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Grounding the satellite dish necessary?

Discussion in 'DIRECTV General Discussion' started by MONSTERMAN, Aug 29, 2007.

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    MONSTERMAN Godfather

    Aug 18, 2007
    Crystal Bay...
    Is it really necessary to ground the satellite dish itself to a grounding block? Wouldn't the RG6 cable be enough when going through the grounding block and connected to a cold water pipe? Wouldn't that take care of any static charge built up in the line from entering the receiver?

    Where is the best place to put an (inline amplifier, gounding block, multiplexer) between the dish and the receiver? I'm thinking from the dish; inline amp then grounding block then multiplexer all within 30' of the receiver on a 100' line.

  2. hobie346

    hobie346 Icon

    Feb 23, 2007
    Why run the risk of a lighting strike taking out your receiver? You're talking about allowing the strike to travel down the RG-6 cable through your receiver and out the ground connecter and then down to the electrical panel's ground. Bad idea. Bad. :nono:

    Are you asking about puting in an in-line amp for the dish? If so it doesn't need one for 99.9999999999% of most users. A 100' feet is no problem without an amp. I'm running over 150' total from 6x8 switch to receiver. Only 6' from dish to switch.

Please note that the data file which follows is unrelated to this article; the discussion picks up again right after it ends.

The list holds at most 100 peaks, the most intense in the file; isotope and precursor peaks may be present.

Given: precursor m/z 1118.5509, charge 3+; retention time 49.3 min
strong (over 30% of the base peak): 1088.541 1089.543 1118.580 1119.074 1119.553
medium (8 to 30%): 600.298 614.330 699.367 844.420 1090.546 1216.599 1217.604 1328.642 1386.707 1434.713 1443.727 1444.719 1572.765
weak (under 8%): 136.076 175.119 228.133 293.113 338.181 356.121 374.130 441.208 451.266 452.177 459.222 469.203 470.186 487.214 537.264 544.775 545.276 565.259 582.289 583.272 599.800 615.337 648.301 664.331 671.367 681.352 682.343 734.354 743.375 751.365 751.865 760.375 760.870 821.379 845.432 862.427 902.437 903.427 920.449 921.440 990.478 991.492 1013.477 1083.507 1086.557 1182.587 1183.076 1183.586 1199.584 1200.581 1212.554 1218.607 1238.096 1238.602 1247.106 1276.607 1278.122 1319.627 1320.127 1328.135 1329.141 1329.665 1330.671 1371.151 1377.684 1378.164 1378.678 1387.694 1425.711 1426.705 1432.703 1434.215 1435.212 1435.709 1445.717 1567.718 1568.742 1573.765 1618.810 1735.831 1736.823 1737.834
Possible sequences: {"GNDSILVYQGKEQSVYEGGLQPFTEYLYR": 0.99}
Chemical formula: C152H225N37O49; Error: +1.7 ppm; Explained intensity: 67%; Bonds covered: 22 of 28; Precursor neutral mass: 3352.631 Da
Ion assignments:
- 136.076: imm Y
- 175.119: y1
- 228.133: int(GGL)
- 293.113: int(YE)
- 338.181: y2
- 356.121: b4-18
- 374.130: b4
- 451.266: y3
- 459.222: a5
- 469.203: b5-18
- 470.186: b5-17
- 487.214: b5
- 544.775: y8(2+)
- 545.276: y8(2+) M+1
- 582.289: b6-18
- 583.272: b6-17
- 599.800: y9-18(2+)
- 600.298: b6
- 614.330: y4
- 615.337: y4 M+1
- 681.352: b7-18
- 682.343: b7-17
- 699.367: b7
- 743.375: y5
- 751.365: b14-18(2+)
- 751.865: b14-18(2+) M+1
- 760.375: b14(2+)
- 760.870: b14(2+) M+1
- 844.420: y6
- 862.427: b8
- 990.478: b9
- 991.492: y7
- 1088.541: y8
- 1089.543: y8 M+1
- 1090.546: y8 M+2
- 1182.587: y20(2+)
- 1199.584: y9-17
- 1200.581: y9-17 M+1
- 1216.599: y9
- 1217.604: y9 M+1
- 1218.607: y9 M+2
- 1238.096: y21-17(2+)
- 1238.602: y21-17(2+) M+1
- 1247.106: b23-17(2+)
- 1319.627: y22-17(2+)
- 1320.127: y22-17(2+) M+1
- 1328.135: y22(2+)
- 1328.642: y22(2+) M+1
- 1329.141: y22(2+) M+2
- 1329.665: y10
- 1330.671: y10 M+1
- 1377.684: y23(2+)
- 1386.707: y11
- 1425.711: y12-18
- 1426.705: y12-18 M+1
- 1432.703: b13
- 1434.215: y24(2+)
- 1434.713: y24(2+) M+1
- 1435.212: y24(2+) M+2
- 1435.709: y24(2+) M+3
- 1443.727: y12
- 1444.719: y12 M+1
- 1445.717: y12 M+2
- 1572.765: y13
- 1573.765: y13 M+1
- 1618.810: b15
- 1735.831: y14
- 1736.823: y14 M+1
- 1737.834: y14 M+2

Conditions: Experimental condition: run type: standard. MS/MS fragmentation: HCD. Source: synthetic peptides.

3. Stuart Sweet

    Stuart Sweet The Shadow Knows!

    Jun 18, 2006
    Grounding is necessary. I've asked a couple very knowledgeable posters to weigh in on this.
  4. aim2pls

    aim2pls Icon

    Jun 18, 2007
    1) grounding is a N.E.C. (national electrical code) requirement
    2) it will NOT protect the receiver from a lightning strike ..nothing will
    3) does D*/E* tell you to ground it ... yes
    4) necessary ..... NO

    there are a thousand schools of thought on this

    one constant ... you get a direct hit .... pray is doesn't start a fire
  5. veryoldschool

    veryoldschool Lifetime Achiever Staff Member Super Moderator DBSTalk Club

    Dec 9, 2006
    [and get good home owner's insurance]
  6. Nick

    Nick Retired, part-time PITA DBSTalk Club

    Apr 23, 2002
    I continue to be amazed that the question even gets asked.

    I have a 4' copper rod driven into the ground at the base of my dish tree, connected
    to a grounding block with heavy copper wire. Gounding will not protect delicate
    electronic gear from inductive lines surges created by lightning, but it may protect
    your home from fire by redirecting a lightning strike to ground instead of your home.

    Why take chances? :shrug:
  7. n3ntj

    n3ntj Hall Of Fame

    Dec 18, 2006
    I also continue to be amazed this question is asked at least once a month..

    Grounding the dish and system is important. While we all know nothing will protect you or your equipment in the event of a direct strike, a properly grounded system will help if there is a nearby strike. Grounding also helps remove charge build-up from the system, possibly just from a windy day blowing across the dish. Why chance it?